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Heat Treatment || Definition, Process, Objective, Types, Stages

Heat Treatment Heat treatment is a gathering of mechanical and metalworking forms used to change the physical, and once in…

By admin , in MS , at March 3, 2020 Tags: ,

Heat Treatment

  • Heat treatment is a gathering of mechanical and metalworking forms used to change the physical, and once in a while synthetic, properties of a material. 
  • They are likewise utilized in the production of numerous different materials, for example, glass.

Heat Treatment Process

Fig. Heat Treatment

  • It includes the utilization of warming or chilling, ordinarily to extraordinary temperatures, to accomplish the ideal outcome, for example, solidifying or mellowing of a material.
  • In spite of the fact that the term heat treatment applies just to forms where the warming and cooling are accomplished for the particular motivation behind adjusting properties deliberately, warming and cooling frequently happen by chance.
  • During other assembling procedures, for example, hot shaping or welding.


  • Heat Treatment is defined as a controlled operation that involves the heating and cooling of a metal or alloy in the solid state for the purpose of obtaining certain desirable shape of metal.
  • The process of converting the solid metal into desired shape by heating is known as heat treatment process.
  • The properties of a metal depend upon its structure.

Objectives of Heat Treatment

  • Increase the mechanical properties of materials.
  • Relief the internal stress.
  • To change the structure and size of grain.
  • Improve mach-inability.
  • To soften metal.

Stages of Heat Treatment

  • There are following Stages in heat treatment:

Stage 1

  • Warming the metal gradually to guarantee a uniform temperature.

Stage 2

  • Drenching ( Holding ) the metal at a given temperature for a given time frame.
  1.   In Soaking, internal structure changes take place.
  2.   Splashing period relies upon the compound investigation of the metal and the mass of the part.      

Stage 3

  • Cooling the metal to room temperature.
  • Cool the metal in direct contact with a Cooling Medium composed of a gas, liquid, solid, or combination of these.

Heat Treatment of Steel

  • Steel can be heat treated to produce a great variety of micro structures and properties hence, it is a most popular solid metal.
  • It is an alloy of iron and carbon, which may contribute upto 2.1 %  of its weight. Steels are a large family of metals.
  • Every one of them are amalgams in which, iron is blended in with carbon and other component.
  • Steel is fundamentally an alloy of iron and carbon, with the the carbon content varying up to 1.5 %.
  • Steels are of different types as follows.

A. Dead mild steel

B. Mild steel

C. Medium carbon steel

D. High carbon steel

Also read:

Heat Transfer

Structure of steel

  • The shape of steel depends upon the structure of iron or different types of molecules and quantity of carbon in it.

There are many types of steel structure are as follows.

1. Ferrite

  • It is a chemical compound of ceramic materials with iron i.e., Fe 2 O 3.
  • It is almost pure state of an iron due to the presence of 0% carbon in it.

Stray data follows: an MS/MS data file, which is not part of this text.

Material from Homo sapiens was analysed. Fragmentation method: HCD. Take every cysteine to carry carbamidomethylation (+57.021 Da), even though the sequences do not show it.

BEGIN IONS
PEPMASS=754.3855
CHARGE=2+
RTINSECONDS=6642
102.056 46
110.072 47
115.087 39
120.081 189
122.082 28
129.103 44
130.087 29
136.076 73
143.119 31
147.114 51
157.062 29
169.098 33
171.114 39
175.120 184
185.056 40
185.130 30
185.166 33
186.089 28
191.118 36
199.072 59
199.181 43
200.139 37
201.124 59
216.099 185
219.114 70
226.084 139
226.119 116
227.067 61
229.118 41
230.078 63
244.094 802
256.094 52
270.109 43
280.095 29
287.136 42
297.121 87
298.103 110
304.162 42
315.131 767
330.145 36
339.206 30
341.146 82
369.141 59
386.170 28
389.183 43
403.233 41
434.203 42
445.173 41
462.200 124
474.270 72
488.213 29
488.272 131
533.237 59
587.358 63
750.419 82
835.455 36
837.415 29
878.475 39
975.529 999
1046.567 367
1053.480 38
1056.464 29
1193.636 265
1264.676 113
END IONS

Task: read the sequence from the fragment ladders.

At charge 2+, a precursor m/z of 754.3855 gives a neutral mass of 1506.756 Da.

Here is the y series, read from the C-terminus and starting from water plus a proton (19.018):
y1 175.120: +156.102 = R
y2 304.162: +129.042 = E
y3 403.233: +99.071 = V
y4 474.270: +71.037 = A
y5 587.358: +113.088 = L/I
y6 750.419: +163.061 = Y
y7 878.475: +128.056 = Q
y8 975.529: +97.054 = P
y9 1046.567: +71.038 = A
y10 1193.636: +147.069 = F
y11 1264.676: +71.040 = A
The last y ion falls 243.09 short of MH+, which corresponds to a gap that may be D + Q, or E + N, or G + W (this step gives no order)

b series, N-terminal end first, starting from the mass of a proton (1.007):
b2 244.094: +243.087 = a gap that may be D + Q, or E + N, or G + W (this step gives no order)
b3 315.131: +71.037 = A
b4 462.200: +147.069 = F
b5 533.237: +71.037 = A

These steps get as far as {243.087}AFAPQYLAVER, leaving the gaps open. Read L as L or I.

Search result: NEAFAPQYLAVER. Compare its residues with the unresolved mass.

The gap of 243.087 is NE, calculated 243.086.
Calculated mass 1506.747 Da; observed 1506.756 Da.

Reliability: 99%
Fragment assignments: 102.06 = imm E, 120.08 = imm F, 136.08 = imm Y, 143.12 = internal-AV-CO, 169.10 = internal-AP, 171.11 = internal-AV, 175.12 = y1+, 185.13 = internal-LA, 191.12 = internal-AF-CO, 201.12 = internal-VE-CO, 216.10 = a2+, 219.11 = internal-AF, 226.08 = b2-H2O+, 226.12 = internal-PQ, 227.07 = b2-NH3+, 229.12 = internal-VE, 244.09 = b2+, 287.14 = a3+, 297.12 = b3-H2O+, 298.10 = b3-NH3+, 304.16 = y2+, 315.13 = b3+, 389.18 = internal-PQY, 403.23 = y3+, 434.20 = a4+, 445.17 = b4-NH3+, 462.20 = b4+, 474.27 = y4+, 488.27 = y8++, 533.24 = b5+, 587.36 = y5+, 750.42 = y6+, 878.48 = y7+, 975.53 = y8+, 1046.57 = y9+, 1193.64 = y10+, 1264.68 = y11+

• They can’t be hardened by rapid cooling.
  • It is soft, ductile and comparatively weak.
  • It has more magnetic property.

Heat Treatment | Definition, Process, Objective, Types, Stages

2. Cementite

  • When carbon exists in steel as a chemical compound it is called iron carbide ( Fe 3 C ) Or Cementite.
  • This alloy is very hard and brittle but it is not strong.
  • It increases with more percentage of carbon.
  • It shows magnetic property below 250 ° C.


3. Eutectoid / Pearlite steel

  • It is the mechanical aggregate of ferrite and cementite in equilibrium containing 0.88% carbon.
  • It is made up of alternate white and dark bonds.
  • The size of the pearlite depends upon rate of cooling.
  • The rapid cooling will lead to the formation of the pear lite.
  • The strength of the iron and steel is due to pearlite.
  • It is much stronger than ferrite or cementite.

Heat Treatment | Definition, Process, Objective, Types, Stages

4. Hypoeutectoid Steel

  • Hypoeutectoid steel consists of pearlite and cementite at room temperature.
  • It contains carbon more than 0.8%.
  • When slowly cooling a hypoeutectoid steel, the cementite will begin to crystallise first.
  • When the steel remaining becomes eutectoid in composition, it will crystallise into pearlite. Since, cementite is much harder than pearlite.

Heat Treatment | Definition, Process, Objective, Types, Stages

Effect of Heat Treatment on Internal Structure of Steel

  • To change the internal structure of steel, applying the heat treatment in a furnace.
  • The internal changes depend upon the heating temperature conditions.
  • If a specimen of the steel is heated, then its temperature increases continuously upto 723°C  but after reaching the temperature 723°C, it remains same for some time.

Effect of Heat on internal structure of steel


  • Thereafter, it increases slowly and reached at certain temperature, then it again increases at the same rate as before.
  • After reaching the temperature of 723°C , the heat energy consumption by specimen of steel becomes maximum which is further used in changing the internal structure of the steel and remaining part of the heat energy is used to increase the temperature of the steel.
  •  In this process, the lower critical point ( LCP ) of all carbon quantities has same temperature i.e., at 723°C but its Upper Critical Point ( UCP ) always vary.

Critical Temperature

  • The basic temperature of a substance is the temperature at or more which fume of the substance can’t be melted.
  • There are mainly two states of the critical temperature, which are as follows:-

     i. Lower critical point temperature

  • The temperature at which the structure of steel to be an austenite ( i.e., at 723°C ), is called the lower critical temperature for all plain carbon steels.
  • Normally, the value of lower critical temperature for all types of steel are 723°C but upper critical temperature is changeable.

    ii. Upper critical point temperature

  • The temperature at which the structure of steel completely changes to austenite is called the upper critical temperature.
  • This varies depending on the percentages of carbon in steel.

Critical Temperatures effect on Iron

Types of Heat Treatment Process

1. Annealing ( Furnace cool )